Clark Center for Radiation Oncology
Vida E & Arthur L. Goldstein Lunder Building
55 Fruit Street
Lunder Building LL3
Boston, MA 02114
Proton Therapy Center
30 Fruit Street
Boston, MA 02114
Phone: 617-726-0923 (Proton Inquiry Line: 617-724-1680)
Explore the Genitourinary Program
Our team includes some of the most experienced radiation oncologists treating genitourinary (GU) cancers in the United States. Each year we manage radiation therapy for many hundreds of patients with cancers and tumors of the prostate, bladder, kidneys, testes, penis, ureters, and urethra. Our specialists are involved in all aspects of GU cancer care including new targeted biologic therapies combined with radiation as well as quality of life research.
Our unique expertise lies in the areas of active surveillance for prostate cancer, proton beam therapy, and the management of bladder cancer using chemotherapy and radiation. In addition, our investigators lead major national and international trials to determine the most effective use of these and other novel approaches.
Clinical Services and Special Programs
The Genitourinary Program uses the latest state-of-the-art and innovative technologies including:
- Intensity-modulated radiation therapy (IMRT): Highly targeted conformal techniques are employed for all patients regardless of their disease or its location.
- Image-guided radiation therapy (IGRT): Daily cone beam computed tomography (CBCT) is the cornerstone of our image-guidance practice. The majority of patients have fiducial markers inserted that aid in daily alignment, matching the daily CBCT with the planning CT.
- Rectal Spacer: A rectal gel spacer is offered as well, which pushes the rectum away from the prostate, out of the high dose radiation field, helping to minimize side-effects from radiation treatment.
- Stereotactic body radiation therapy (SBRT) and Hypofractionation: These approaches are used to deliver a greater dose of radiation over a course of fewer treatments. Mass General now offers prostate treatment delivered in 4-5 weeks as compared to the 8-9 weeks given for traditional prostate radiotherapy. Five-fraction treatment, over just one week, has also been explored. Short courses of high dose radiation may now be safely given to sites of metastatic disease (when appropriate).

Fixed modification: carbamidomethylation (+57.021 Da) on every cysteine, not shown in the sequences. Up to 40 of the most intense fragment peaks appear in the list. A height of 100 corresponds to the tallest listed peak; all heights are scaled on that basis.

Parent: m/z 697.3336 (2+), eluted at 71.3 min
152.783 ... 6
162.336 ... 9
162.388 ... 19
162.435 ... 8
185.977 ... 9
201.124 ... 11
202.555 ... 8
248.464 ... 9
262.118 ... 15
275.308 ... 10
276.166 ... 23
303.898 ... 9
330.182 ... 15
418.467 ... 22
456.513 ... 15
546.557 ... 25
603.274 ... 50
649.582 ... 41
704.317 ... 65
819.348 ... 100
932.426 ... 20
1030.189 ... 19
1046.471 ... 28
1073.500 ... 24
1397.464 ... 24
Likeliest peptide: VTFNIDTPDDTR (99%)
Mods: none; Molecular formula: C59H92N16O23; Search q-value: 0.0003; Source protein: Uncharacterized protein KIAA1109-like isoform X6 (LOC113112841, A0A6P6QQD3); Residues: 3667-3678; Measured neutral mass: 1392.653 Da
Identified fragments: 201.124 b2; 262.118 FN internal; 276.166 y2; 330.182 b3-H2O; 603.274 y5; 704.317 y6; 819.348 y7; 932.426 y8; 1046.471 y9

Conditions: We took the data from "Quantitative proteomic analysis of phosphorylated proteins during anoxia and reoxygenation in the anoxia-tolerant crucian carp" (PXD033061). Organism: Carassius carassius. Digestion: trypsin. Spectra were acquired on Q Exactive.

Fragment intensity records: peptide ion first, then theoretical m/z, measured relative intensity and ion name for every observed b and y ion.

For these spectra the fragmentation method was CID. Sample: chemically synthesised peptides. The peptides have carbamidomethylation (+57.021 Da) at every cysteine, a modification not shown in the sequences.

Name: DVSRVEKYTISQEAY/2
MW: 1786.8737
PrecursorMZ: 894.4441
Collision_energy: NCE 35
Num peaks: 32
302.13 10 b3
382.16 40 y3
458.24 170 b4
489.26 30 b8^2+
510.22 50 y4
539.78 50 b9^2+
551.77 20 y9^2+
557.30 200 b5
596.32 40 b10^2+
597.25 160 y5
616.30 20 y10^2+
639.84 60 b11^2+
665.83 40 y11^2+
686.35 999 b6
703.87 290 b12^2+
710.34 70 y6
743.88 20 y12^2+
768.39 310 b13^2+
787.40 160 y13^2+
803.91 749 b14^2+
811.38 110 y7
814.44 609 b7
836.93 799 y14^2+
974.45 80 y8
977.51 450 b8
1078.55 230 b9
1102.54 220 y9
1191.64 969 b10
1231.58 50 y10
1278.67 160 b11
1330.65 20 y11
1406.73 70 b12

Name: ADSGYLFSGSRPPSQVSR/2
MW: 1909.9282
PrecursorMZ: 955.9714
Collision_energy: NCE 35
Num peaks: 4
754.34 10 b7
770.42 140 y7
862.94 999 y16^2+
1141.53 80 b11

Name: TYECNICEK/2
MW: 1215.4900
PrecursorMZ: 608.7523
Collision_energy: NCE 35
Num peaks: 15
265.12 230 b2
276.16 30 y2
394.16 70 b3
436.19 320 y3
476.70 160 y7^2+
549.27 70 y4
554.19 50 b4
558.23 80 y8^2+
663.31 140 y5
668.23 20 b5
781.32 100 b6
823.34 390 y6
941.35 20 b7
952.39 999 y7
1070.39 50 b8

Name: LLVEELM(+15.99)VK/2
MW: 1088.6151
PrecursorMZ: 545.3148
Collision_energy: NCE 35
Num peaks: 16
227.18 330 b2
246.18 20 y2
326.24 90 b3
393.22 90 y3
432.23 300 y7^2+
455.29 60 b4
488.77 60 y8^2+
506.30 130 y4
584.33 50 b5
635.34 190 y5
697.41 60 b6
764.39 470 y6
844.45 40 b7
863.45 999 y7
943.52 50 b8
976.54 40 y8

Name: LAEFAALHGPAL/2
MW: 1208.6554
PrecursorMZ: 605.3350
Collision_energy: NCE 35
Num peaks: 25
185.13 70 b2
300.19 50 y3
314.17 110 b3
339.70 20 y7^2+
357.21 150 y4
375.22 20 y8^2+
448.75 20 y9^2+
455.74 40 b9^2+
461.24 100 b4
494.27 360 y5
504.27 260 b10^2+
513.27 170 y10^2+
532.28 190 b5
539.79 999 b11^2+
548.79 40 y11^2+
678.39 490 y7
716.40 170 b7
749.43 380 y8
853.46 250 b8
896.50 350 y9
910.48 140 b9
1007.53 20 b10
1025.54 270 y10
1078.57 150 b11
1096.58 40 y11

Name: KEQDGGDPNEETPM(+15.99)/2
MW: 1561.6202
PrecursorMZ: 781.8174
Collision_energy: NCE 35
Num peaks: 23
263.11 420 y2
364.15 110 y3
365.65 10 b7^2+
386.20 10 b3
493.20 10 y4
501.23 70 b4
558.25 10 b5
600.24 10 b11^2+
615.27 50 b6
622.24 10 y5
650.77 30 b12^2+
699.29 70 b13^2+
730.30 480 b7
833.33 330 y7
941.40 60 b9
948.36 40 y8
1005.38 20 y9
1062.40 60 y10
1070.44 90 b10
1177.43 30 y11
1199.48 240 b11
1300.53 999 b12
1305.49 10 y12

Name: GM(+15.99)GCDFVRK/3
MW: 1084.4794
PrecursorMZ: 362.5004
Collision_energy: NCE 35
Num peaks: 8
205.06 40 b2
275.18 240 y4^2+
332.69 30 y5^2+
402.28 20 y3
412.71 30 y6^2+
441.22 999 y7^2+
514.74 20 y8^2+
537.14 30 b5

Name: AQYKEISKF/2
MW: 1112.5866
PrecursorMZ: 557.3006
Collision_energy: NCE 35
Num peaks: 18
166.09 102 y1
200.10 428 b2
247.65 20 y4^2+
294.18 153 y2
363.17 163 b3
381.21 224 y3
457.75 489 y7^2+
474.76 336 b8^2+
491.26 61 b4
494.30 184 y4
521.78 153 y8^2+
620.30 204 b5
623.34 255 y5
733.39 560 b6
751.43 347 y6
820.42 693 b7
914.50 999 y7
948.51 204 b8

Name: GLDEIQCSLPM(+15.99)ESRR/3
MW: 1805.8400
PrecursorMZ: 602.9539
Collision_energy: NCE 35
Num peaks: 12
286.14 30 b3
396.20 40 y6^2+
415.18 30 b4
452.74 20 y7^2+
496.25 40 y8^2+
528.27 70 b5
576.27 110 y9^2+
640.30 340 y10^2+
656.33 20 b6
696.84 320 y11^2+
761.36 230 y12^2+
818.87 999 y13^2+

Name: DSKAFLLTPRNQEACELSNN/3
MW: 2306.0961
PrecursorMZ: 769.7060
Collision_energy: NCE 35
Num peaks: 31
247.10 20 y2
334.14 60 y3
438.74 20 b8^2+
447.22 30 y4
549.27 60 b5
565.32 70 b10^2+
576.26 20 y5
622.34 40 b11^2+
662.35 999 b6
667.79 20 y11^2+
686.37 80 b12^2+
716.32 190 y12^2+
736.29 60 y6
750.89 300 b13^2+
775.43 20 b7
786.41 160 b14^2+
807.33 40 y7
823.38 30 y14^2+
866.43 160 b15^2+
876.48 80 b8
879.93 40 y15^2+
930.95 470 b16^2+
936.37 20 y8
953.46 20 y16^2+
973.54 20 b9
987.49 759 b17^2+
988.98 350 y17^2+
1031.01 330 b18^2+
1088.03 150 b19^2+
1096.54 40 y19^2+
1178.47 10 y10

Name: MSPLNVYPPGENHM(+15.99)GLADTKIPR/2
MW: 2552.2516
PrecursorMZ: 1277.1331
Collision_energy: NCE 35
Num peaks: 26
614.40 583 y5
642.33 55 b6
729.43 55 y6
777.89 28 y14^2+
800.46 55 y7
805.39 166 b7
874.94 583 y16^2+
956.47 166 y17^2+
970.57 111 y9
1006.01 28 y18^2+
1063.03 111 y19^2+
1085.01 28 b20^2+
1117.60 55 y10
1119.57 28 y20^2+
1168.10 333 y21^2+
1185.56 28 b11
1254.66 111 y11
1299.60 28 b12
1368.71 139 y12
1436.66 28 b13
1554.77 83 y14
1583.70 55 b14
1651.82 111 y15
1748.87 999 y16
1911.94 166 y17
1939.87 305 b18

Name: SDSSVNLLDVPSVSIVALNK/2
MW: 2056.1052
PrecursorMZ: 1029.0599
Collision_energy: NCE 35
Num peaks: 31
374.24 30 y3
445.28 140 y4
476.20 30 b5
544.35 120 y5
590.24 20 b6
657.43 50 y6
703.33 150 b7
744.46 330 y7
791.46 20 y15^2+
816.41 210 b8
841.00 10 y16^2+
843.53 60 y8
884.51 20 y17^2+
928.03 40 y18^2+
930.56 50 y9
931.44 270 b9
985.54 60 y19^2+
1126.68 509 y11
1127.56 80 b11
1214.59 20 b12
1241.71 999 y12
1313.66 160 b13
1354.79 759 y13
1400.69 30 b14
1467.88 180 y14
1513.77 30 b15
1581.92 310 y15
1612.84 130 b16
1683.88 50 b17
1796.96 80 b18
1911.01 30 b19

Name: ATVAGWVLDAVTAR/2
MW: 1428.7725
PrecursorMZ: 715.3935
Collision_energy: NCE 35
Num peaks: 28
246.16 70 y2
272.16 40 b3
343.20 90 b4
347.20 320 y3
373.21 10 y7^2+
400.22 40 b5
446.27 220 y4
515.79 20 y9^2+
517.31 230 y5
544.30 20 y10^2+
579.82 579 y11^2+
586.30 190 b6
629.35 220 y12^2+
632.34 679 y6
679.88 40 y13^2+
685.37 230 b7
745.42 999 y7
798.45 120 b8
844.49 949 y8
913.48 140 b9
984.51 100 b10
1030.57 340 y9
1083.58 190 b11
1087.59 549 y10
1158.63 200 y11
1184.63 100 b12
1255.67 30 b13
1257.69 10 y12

- Low dose-rate brachytherapy: Brachytherapy is a quick option for treatment in some patients. Radioactive seed implants are placed permanently in the organ (e.g. prostate) and deliver a concentrated dose of radiation. This can be used as a stand-alone therapy or in combination with external beam radiation.
- Intraoperative radiation therapy (IORT): Mass General has a dedicated operating room that contains a radiation treatment machine. Patients with locally advanced or locally recurrent renal cell, adrenal, or bladder cancer can be treated with electron beam radiation. IORT enables patients to have their tumors irradiated directly, with the surgeon pushing their sensitive normal tissues out of the path of the radiation beam using tools called retractors. This allows very high radiation doses to be safely given without fear of damage to the bowel, stomach, or liver.
- Proton beam therapy: This very precise radiation treatment has been investigated at Mass General for treatment of prostate cancer since the 1970’s. Mass General continues to lead the investigation of proton therapy (when compared to more conventional radiation therapy) in the management of this disease. This is an available option for prostate cancer patients.
- Bladder Preservation Therapy: Bladder-preserving combined-modality therapy (CMT) with chemoradiation is an appropriate treatment strategy for selected patients with muscle-invasive urothelial bladder cancer who are not surgical candidates due to other serious medical issues and for those who desire to retain their native bladder.
Multidisciplinary Treatment Approach
The genitourinary division is well integrated with their counterparts in urology and medical oncology, having shared protocols for three decades and multidisciplinary clinics for nearly two decades. The Claire and John Bertucci Center for Genitourinary (GU) Cancers at Massachusetts General Hospital Cancer Center is one of the largest and most experienced centers in New England for the treatment of genitourinary cancers. Many of the advanced diagnostic and therapeutic approaches available here are offered at only a few other centers nationwide.
Massachusetts General Hospital invites patients and the community to participate in innovative clinical trials and research studies.
Meet the Team
Every step of your radiation therapy is managed by an experienced radiation oncologist who has devoted his or her clinical practice, research and postdoctoral training to treating patients with genitourinary cancers.
- Interim Chief, Radiation Oncology
- Director, GU Service
- Department of Radiation Oncology
- Professor of Radiation Oncology, Harvard Medical School
- Vice-Chair, Faculty & Academic Affairs, and Director, Genitourinary Service, Department of Radiation Oncology
- Clinical Co-Director, The Claire and John Bertucci Center for Genitourinary Cancers
- Assistant Professor of Radiation Oncology, Harvard Medical School
This pdf describes what you can expect before and during your radiation treatments.
Browse our online guides to visualize steps throughout the radiation oncology process.